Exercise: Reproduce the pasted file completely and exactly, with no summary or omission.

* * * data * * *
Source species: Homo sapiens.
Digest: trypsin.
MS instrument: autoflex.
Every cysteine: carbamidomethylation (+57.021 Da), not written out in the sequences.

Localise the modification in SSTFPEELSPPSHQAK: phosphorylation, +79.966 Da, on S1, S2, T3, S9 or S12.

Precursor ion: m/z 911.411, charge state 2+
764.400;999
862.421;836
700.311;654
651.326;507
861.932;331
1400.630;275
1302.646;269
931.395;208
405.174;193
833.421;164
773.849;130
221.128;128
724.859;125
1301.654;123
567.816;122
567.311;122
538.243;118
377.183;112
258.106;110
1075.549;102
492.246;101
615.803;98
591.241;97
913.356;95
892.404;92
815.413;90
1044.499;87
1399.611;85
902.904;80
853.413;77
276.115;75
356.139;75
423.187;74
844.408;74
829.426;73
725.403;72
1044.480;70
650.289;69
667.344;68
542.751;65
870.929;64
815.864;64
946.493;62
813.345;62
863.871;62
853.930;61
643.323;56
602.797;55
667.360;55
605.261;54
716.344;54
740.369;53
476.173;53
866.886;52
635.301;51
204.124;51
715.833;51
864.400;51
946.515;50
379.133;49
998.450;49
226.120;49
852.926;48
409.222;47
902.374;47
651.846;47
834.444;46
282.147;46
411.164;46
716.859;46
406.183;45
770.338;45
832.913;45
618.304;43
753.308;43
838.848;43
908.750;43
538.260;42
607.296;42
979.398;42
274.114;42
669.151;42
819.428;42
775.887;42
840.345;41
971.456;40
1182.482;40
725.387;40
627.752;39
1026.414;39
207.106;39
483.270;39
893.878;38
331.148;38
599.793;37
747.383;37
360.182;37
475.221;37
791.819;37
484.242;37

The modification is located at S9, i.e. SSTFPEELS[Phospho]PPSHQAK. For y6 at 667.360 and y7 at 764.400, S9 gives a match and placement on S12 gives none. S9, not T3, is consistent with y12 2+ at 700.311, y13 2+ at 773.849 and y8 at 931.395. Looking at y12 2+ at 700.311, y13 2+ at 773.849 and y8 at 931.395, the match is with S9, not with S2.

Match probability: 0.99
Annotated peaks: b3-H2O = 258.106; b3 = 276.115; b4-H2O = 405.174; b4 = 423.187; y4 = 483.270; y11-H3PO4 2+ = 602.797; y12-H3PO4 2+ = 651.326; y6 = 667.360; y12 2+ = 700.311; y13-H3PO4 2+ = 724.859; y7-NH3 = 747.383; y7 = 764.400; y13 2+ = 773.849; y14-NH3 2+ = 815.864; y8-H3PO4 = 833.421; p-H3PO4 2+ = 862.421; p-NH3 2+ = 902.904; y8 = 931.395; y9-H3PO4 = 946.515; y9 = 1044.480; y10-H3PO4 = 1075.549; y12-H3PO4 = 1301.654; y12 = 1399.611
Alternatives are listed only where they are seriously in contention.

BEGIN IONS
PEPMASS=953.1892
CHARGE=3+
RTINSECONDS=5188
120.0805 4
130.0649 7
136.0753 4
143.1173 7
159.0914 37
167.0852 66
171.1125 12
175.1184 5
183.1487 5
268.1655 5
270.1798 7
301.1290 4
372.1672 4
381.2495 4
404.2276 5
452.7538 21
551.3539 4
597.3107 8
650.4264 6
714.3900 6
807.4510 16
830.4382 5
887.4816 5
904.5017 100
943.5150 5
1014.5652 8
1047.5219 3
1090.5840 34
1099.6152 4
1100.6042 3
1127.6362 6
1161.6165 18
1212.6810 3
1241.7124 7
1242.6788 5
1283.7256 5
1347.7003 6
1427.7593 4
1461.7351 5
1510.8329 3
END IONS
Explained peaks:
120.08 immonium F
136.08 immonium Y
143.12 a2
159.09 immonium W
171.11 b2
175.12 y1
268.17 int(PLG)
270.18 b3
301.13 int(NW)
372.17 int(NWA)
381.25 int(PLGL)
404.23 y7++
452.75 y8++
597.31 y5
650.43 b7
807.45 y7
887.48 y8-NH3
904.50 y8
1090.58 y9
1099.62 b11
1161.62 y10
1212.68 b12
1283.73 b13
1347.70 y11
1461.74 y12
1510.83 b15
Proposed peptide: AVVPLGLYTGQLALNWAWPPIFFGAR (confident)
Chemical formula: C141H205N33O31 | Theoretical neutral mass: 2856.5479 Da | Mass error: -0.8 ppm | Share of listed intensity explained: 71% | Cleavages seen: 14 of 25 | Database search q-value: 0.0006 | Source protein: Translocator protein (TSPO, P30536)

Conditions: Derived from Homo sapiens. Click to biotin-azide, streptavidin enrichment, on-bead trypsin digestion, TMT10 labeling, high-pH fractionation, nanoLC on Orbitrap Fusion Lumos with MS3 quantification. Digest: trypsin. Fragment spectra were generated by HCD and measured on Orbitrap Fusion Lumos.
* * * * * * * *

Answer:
Source species: Homo sapiens.
Digest: trypsin.
MS instrument: autoflex.
Every cysteine: carbamidomethylation (+57.021 Da), not written out in the sequences.

Localise the modification in SSTFPEELSPPSHQAK: phosphorylation, +79.966 Da, on S1, S2, T3, S9 or S12.

Precursor ion: m/z 911.411, charge state 2+
764.400;999
862.421;836
700.311;654
651.326;507
861.932;331
1400.630;275
1302.646;269
931.395;208
405.174;193
833.421;164
773.849;130
221.128;128
724.859;125
1301.654;123
567.816;122
567.311;122
538.243;118
377.183;112
258.106;110
1075.549;102
492.246;101
615.803;98
591.241;97
913.356;95
892.404;92
815.413;90
1044.499;87
1399.611;85
902.904;80
853.413;77
276.115;75
356.139;75
423.187;74
844.408;74
829.426;73
725.403;72
1044.480;70
650.289;69
667.344;68
542.751;65
870.929;64
815.864;64
946.493;62
813.345;62
863.871;62
853.930;61
643.323;56
602.797;55
667.360;55
605.261;54
716.344;54
740.369;53
476.173;53
866.886;52
635.301;51
204.124;51
715.833;51
864.400;51
946.515;50
379.133;49
998.450;49
226.120;49
852.926;48
409.222;47
902.374;47
651.846;47
834.444;46
282.147;46
411.164;46
716.859;46
406.183;45
770.338;45
832.913;45
618.304;43
753.308;43
838.848;43
908.750;43
538.260;42
607.296;42
979.398;42
274.114;42
669.151;42
819.428;42
775.887;42
840.345;41
971.456;40
1182.482;40
725.387;40
627.752;39
1026.414;39
207.106;39
483.270;39
893.878;38
331.148;38
599.793;37
747.383;37
360.182;37
475.221;37
791.819;37
484.242;37

The modification is located at S9, i.e. SSTFPEELS[Phospho]PPSHQAK. For y6 at 667.360 and y7 at 764.400, S9 gives a match and placement on S12 gives none. S9, not T3, is consistent with y12 2+ at 700.311, y13 2+ at 773.849 and y8 at 931.395. Looking at y12 2+ at 700.311, y13 2+ at 773.849 and y8 at 931.395, the match is with S9, not with S2.

Match probability: 0.99
Annotated peaks: b3-H2O = 258.106; b3 = 276.115; b4-H2O = 405.174; b4 = 423.187; y4 = 483.270; y11-H3PO4 2+ = 602.797; y12-H3PO4 2+ = 651.326; y6 = 667.360; y12 2+ = 700.311; y13-H3PO4 2+ = 724.859; y7-NH3 = 747.383; y7 = 764.400; y13 2+ = 773.849; y14-NH3 2+ = 815.864; y8-H3PO4 = 833.421; p-H3PO4 2+ = 862.421; p-NH3 2+ = 902.904; y8 = 931.395; y9-H3PO4 = 946.515; y9 = 1044.480; y10-H3PO4 = 1075.549; y12-H3PO4 = 1301.654; y12 = 1399.611
Alternatives are listed only where they are seriously in contention.

BEGIN IONS
PEPMASS=953.1892
CHARGE=3+
RTINSECONDS=5188
120.0805 4
130.0649 7
136.0753 4
143.1173 7
159.0914 37
167.0852 66
171.1125 12
175.1184 5
183.1487 5
268.1655 5
270.1798 7
301.1290 4
372.1672 4
381.2495 4
404.2276 5
452.7538 21
551.3539 4
597.3107 8
650.4264 6
714.3900 6
807.4510 16
830.4382 5
887.4816 5
904.5017 100
943.5150 5
1014.5652 8
1047.5219 3
1090.5840 34
1099.6152 4
1100.6042 3
1127.6362 6
1161.6165 18
1212.6810 3
1241.7124 7
1242.6788 5
1283.7256 5
1347.7003 6
1427.7593 4
1461.7351 5
1510.8329 3
END IONS
Explained peaks:
120.08 immonium F
136.08 immonium Y
143.12 a2
159.09 immonium W
171.11 b2
175.12 y1
268.17 int(PLG)
270.18 b3
301.13 int(NW)
372.17 int(NWA)
381.25 int(PLGL)
404.23 y7++
452.75 y8++
597.31 y5
650.43 b7
807.45 y7
887.48 y8-NH3
904.50 y8
1090.58 y9
1099.62 b11
1161.62 y10
1212.68 b12
1283.73 b13
1347.70 y11
1461.74 y12
1510.83 b15
Proposed peptide: AVVPLGLYTGQLALNWAWPPIFFGAR (confident)
Chemical formula: C141H205N33O31 | Theoretical neutral mass: 2856.5479 Da | Mass error: -0.8 ppm | Share of listed intensity explained: 71% | Cleavages seen: 14 of 25 | Database search q-value: 0.0006 | Source protein: Translocator protein (TSPO, P30536)

Conditions: Derived from Homo sapiens. Click to biotin-azide, streptavidin enrichment, on-bead trypsin digestion, TMT10 labeling, high-pH fractionation, nanoLC on Orbitrap Fusion Lumos with MS3 quantification. Digest: trypsin. Fragment spectra were generated by HCD and measured on Orbitrap Fusion Lumos.